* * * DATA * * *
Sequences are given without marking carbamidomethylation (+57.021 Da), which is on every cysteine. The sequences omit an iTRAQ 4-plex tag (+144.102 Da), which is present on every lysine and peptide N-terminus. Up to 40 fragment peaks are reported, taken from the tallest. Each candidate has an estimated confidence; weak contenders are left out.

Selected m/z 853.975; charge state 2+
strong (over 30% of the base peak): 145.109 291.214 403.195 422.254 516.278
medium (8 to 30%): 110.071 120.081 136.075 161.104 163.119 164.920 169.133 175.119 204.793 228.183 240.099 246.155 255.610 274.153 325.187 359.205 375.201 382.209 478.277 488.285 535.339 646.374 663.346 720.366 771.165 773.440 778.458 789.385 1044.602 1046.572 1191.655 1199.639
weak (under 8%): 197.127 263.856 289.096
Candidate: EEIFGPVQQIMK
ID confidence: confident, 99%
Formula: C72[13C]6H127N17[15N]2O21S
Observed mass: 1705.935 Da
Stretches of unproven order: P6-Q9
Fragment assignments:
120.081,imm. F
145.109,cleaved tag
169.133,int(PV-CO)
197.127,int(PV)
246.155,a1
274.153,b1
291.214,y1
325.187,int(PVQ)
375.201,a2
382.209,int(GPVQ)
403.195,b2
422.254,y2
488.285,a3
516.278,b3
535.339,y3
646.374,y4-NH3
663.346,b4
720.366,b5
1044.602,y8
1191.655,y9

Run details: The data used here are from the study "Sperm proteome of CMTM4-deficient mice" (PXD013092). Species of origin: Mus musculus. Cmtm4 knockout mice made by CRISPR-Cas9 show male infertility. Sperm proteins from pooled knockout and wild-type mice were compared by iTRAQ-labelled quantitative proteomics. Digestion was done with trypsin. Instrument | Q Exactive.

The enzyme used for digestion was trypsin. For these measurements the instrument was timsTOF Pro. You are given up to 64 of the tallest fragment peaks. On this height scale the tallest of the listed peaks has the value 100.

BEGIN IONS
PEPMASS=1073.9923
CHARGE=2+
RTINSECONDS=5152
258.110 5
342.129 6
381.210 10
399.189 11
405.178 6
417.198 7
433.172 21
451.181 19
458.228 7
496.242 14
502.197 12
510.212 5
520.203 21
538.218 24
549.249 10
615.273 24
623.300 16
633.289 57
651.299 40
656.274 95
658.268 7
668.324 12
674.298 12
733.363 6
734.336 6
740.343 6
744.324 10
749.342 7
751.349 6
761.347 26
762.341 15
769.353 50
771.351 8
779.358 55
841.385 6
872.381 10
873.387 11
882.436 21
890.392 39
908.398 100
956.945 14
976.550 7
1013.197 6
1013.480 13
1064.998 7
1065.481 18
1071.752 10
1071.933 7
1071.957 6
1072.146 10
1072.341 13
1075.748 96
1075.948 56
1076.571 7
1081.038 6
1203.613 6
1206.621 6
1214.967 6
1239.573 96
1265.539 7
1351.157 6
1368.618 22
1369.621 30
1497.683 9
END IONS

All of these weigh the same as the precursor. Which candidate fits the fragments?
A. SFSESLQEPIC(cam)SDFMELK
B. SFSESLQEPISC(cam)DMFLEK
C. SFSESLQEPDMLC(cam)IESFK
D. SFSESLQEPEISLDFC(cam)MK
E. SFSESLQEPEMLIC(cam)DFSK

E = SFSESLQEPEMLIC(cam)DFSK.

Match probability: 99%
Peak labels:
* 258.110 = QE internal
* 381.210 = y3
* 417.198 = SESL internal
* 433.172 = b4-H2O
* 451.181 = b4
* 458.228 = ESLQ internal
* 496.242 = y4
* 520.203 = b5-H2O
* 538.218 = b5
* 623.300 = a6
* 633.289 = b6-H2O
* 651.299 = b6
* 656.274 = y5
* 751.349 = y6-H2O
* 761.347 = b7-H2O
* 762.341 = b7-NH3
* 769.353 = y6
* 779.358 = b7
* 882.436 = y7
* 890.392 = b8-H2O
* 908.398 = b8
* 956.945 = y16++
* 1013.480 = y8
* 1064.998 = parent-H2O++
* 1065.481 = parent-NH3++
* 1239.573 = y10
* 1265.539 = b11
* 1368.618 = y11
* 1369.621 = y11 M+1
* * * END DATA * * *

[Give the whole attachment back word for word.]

Sequences are given without marking carbamidomethylation (+57.021 Da), which is on every cysteine. The sequences omit an iTRAQ 4-plex tag (+144.102 Da), which is present on every lysine and peptide N-terminus. Up to 40 fragment peaks are reported, taken from the tallest. Each candidate has an estimated confidence; weak contenders are left out.

Selected m/z 853.975; charge state 2+
strong (over 30% of the base peak): 145.109 291.214 403.195 422.254 516.278
medium (8 to 30%): 110.071 120.081 136.075 161.104 163.119 164.920 169.133 175.119 204.793 228.183 240.099 246.155 255.610 274.153 325.187 359.205 375.201 382.209 478.277 488.285 535.339 646.374 663.346 720.366 771.165 773.440 778.458 789.385 1044.602 1046.572 1191.655 1199.639
weak (under 8%): 197.127 263.856 289.096
Candidate: EEIFGPVQQIMK
ID confidence: confident, 99%
Formula: C72[13C]6H127N17[15N]2O21S
Observed mass: 1705.935 Da
Stretches of unproven order: P6-Q9
Fragment assignments:
120.081,imm. F
145.109,cleaved tag
169.133,int(PV-CO)
197.127,int(PV)
246.155,a1
274.153,b1
291.214,y1
325.187,int(PVQ)
375.201,a2
382.209,int(GPVQ)
403.195,b2
422.254,y2
488.285,a3
516.278,b3
535.339,y3
646.374,y4-NH3
663.346,b4
720.366,b5
1044.602,y8
1191.655,y9

Run details: The data used here are from the study "Sperm proteome of CMTM4-deficient mice" (PXD013092). Species of origin: Mus musculus. Cmtm4 knockout mice made by CRISPR-Cas9 show male infertility. Sperm proteins from pooled knockout and wild-type mice were compared by iTRAQ-labelled quantitative proteomics. Digestion was done with trypsin. Instrument | Q Exactive.

The enzyme used for digestion was trypsin. For these measurements the instrument was timsTOF Pro. You are given up to 64 of the tallest fragment peaks. On this height scale the tallest of the listed peaks has the value 100.

BEGIN IONS
PEPMASS=1073.9923
CHARGE=2+
RTINSECONDS=5152
258.110 5
342.129 6
381.210 10
399.189 11
405.178 6
417.198 7
433.172 21
451.181 19
458.228 7
496.242 14
502.197 12
510.212 5
520.203 21
538.218 24
549.249 10
615.273 24
623.300 16
633.289 57
651.299 40
656.274 95
658.268 7
668.324 12
674.298 12
733.363 6
734.336 6
740.343 6
744.324 10
749.342 7
751.349 6
761.347 26
762.341 15
769.353 50
771.351 8
779.358 55
841.385 6
872.381 10
873.387 11
882.436 21
890.392 39
908.398 100
956.945 14
976.550 7
1013.197 6
1013.480 13
1064.998 7
1065.481 18
1071.752 10
1071.933 7
1071.957 6
1072.146 10
1072.341 13
1075.748 96
1075.948 56
1076.571 7
1081.038 6
1203.613 6
1206.621 6
1214.967 6
1239.573 96
1265.539 7
1351.157 6
1368.618 22
1369.621 30
1497.683 9
END IONS

All of these weigh the same as the precursor. Which candidate fits the fragments?
A. SFSESLQEPIC(cam)SDFMELK
B. SFSESLQEPISC(cam)DMFLEK
C. SFSESLQEPDMLC(cam)IESFK
D. SFSESLQEPEISLDFC(cam)MK
E. SFSESLQEPEMLIC(cam)DFSK

E = SFSESLQEPEMLIC(cam)DFSK.

Match probability: 99%
Peak labels:
* 258.110 = QE internal
* 381.210 = y3
* 417.198 = SESL internal
* 433.172 = b4-H2O
* 451.181 = b4
* 458.228 = ESLQ internal
* 496.242 = y4
* 520.203 = b5-H2O
* 538.218 = b5
* 623.300 = a6
* 633.289 = b6-H2O
* 651.299 = b6
* 656.274 = y5
* 751.349 = y6-H2O
* 761.347 = b7-H2O
* 762.341 = b7-NH3
* 769.353 = y6
* 779.358 = b7
* 882.436 = y7
* 890.392 = b8-H2O
* 908.398 = b8
* 956.945 = y16++
* 1013.480 = y8
* 1064.998 = parent-H2O++
* 1065.481 = parent-NH3++
* 1239.573 = y10
* 1265.539 = b11
* 1368.618 = y11
* 1369.621 = y11 M+1